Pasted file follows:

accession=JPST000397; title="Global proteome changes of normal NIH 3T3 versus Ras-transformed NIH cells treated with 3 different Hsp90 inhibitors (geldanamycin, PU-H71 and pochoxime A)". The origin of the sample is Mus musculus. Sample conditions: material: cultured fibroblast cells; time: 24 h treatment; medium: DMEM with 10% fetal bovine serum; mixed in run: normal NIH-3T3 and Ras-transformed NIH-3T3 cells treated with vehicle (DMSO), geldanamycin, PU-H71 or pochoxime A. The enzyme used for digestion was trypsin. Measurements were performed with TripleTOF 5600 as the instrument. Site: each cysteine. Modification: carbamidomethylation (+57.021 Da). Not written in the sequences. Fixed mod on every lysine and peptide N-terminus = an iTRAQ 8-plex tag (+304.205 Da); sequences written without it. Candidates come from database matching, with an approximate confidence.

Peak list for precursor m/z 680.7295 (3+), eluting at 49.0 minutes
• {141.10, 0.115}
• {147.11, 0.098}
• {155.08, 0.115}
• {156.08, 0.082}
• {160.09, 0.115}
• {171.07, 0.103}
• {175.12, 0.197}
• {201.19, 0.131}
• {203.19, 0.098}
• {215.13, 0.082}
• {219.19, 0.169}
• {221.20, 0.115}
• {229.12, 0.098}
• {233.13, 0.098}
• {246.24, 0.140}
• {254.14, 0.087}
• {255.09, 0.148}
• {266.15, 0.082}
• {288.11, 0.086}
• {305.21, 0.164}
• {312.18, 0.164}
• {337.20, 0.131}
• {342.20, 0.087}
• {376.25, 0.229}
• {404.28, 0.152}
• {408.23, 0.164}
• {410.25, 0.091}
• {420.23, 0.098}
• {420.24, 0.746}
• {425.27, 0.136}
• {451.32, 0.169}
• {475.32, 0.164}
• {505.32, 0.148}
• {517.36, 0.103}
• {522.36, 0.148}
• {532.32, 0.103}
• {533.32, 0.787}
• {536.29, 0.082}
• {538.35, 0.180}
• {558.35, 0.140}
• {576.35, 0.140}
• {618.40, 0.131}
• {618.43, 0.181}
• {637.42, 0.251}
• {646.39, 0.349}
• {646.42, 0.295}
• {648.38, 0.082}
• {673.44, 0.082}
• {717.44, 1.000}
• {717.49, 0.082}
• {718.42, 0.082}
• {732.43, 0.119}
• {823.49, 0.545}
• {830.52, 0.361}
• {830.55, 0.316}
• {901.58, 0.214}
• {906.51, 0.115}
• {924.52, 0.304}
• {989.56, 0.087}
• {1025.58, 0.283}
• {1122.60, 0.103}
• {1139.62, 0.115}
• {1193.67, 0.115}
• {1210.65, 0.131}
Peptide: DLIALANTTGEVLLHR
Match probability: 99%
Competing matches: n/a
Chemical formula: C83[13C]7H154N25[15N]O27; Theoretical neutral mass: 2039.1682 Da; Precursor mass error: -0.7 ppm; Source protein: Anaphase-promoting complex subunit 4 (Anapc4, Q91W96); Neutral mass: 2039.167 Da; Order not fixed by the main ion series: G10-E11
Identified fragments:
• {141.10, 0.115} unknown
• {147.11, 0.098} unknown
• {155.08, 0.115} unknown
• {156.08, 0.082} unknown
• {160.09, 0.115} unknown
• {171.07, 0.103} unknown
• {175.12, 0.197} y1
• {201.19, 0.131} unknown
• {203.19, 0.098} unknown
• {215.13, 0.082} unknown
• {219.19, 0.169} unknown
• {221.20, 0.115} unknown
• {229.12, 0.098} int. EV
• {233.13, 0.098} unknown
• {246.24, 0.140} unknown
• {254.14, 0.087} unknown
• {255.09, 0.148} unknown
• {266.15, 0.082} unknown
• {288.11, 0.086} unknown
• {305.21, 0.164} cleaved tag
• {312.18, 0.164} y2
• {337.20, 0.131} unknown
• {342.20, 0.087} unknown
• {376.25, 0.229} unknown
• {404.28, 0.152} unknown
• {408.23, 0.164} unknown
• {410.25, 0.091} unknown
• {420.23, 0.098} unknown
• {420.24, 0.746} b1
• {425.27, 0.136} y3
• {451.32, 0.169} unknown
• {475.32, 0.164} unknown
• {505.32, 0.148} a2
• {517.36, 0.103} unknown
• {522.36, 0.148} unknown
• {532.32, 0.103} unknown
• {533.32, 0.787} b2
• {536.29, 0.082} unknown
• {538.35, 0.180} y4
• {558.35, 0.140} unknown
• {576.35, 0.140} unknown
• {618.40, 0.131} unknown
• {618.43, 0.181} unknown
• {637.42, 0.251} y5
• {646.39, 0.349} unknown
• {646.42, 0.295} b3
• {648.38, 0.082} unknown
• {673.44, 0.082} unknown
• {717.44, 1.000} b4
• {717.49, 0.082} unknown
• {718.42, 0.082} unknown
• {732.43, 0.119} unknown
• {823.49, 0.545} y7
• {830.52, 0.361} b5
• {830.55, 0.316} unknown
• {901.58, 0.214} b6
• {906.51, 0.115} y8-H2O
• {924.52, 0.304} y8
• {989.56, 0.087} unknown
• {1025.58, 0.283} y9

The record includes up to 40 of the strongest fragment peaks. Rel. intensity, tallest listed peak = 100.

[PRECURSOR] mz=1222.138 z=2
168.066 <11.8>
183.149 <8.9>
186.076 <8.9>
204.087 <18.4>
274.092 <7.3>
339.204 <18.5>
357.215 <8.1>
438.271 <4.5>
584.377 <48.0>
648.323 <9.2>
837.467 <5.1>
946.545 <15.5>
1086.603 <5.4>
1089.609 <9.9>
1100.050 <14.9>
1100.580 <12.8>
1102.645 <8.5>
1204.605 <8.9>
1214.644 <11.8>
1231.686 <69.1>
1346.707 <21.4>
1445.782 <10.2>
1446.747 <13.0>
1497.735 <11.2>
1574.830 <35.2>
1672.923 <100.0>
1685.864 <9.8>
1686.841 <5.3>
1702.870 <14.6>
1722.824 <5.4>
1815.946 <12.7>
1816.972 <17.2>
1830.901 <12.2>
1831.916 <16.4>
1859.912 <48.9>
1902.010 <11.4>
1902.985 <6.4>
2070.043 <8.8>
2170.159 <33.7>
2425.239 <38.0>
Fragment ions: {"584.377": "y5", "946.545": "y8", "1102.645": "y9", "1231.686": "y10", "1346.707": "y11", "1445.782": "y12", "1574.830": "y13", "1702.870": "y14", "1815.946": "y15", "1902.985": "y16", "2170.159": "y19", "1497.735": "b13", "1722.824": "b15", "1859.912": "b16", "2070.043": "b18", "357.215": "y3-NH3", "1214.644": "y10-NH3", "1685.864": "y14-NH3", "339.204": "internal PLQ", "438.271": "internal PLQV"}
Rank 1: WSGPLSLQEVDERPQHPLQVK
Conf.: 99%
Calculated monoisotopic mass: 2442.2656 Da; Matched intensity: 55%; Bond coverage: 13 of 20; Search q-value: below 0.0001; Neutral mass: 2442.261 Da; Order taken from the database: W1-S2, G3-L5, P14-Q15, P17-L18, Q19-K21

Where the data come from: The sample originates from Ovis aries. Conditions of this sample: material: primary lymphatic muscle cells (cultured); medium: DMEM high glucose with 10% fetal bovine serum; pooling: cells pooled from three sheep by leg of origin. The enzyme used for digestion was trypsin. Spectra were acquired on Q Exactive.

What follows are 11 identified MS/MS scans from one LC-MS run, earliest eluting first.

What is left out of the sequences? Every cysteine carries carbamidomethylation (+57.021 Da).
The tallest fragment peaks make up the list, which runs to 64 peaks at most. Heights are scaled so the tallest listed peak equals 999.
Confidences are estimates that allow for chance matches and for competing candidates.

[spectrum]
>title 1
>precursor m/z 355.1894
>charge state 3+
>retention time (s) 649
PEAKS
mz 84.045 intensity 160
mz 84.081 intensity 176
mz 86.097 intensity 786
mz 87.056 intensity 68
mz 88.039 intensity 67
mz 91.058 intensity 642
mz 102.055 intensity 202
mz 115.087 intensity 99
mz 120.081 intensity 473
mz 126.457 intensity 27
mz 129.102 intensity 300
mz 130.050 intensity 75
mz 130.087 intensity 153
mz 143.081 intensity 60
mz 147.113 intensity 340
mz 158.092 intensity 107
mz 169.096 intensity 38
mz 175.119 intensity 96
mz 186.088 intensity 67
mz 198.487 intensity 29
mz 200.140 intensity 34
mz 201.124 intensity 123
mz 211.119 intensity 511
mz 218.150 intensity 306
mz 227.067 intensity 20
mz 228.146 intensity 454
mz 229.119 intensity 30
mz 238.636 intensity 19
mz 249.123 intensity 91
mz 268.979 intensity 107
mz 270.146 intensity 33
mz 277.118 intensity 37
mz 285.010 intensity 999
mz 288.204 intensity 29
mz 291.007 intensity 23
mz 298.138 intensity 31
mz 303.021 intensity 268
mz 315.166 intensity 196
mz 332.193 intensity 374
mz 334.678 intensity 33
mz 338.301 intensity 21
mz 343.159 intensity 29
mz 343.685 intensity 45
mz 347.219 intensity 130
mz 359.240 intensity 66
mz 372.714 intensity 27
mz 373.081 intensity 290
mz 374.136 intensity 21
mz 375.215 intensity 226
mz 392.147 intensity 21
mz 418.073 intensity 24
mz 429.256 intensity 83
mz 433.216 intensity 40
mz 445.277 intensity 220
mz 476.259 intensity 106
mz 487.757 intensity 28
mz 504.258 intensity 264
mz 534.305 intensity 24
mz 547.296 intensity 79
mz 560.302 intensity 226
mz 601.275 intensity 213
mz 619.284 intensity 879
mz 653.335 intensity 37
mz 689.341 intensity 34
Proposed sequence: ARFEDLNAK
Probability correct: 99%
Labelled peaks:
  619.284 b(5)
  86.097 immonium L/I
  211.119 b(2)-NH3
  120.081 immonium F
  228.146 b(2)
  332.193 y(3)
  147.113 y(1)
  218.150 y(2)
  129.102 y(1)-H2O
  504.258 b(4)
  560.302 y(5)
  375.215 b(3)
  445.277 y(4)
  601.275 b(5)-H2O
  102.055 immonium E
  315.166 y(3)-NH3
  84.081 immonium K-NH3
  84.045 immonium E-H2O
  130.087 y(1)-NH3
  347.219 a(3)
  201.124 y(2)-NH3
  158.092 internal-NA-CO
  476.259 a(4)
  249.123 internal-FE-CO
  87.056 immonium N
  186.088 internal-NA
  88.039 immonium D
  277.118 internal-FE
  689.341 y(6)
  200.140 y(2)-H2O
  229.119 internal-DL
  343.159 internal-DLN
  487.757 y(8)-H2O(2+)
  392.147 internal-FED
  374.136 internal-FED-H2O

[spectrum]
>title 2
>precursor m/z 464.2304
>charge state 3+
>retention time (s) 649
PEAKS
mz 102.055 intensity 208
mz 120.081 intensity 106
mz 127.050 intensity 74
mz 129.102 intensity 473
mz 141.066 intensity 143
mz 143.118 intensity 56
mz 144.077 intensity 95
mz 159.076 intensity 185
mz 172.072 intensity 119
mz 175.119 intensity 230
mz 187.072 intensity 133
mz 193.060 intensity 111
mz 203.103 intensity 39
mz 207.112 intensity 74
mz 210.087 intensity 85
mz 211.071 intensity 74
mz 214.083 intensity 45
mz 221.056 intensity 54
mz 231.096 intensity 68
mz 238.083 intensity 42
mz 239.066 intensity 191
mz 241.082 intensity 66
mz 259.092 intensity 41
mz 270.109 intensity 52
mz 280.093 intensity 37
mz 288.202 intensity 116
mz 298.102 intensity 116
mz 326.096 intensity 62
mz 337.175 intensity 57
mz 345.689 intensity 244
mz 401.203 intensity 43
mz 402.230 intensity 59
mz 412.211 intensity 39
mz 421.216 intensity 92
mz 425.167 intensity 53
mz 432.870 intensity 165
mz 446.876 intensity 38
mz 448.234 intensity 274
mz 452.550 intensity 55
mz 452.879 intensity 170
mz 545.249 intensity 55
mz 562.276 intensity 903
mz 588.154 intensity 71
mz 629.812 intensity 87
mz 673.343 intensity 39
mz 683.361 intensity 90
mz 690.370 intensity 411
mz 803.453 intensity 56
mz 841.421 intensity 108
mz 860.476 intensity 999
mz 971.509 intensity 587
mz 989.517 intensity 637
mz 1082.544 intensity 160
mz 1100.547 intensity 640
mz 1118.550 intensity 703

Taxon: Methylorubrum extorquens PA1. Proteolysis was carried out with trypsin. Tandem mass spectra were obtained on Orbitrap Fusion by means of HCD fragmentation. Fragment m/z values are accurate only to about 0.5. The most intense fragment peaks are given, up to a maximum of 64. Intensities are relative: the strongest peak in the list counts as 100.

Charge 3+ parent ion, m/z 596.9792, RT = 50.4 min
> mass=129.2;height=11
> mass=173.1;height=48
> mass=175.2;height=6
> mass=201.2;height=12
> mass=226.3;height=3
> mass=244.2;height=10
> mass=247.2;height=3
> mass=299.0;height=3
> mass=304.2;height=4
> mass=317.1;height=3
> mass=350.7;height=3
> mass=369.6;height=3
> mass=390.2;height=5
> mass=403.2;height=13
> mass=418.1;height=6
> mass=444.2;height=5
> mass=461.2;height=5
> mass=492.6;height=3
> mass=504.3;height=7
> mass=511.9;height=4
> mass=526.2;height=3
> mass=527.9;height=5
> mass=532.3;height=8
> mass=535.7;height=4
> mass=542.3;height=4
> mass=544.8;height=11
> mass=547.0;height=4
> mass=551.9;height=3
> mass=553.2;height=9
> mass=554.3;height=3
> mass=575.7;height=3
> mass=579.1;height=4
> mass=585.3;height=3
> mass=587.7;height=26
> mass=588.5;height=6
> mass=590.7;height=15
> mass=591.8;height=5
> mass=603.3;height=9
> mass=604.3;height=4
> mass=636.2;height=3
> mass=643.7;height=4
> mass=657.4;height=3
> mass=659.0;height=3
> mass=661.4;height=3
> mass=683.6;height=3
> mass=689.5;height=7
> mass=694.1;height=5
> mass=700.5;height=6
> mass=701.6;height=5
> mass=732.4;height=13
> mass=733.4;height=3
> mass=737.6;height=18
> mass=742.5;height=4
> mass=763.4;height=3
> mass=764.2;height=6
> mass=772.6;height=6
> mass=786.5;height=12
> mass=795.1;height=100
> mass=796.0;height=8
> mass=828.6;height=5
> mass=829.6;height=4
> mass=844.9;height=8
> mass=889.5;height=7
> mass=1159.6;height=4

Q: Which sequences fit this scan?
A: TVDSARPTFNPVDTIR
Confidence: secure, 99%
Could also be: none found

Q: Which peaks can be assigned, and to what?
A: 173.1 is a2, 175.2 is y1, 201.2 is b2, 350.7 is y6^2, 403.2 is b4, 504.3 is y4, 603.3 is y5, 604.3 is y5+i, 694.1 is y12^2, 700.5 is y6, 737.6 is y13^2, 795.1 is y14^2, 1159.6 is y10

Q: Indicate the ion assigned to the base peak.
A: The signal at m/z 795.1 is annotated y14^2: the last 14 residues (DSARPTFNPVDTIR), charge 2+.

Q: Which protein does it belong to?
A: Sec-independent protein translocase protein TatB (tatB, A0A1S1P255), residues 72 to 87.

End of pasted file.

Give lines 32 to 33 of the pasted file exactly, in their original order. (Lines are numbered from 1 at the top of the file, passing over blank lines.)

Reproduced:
• {425.27, 0.136}
• {451.32, 0.169}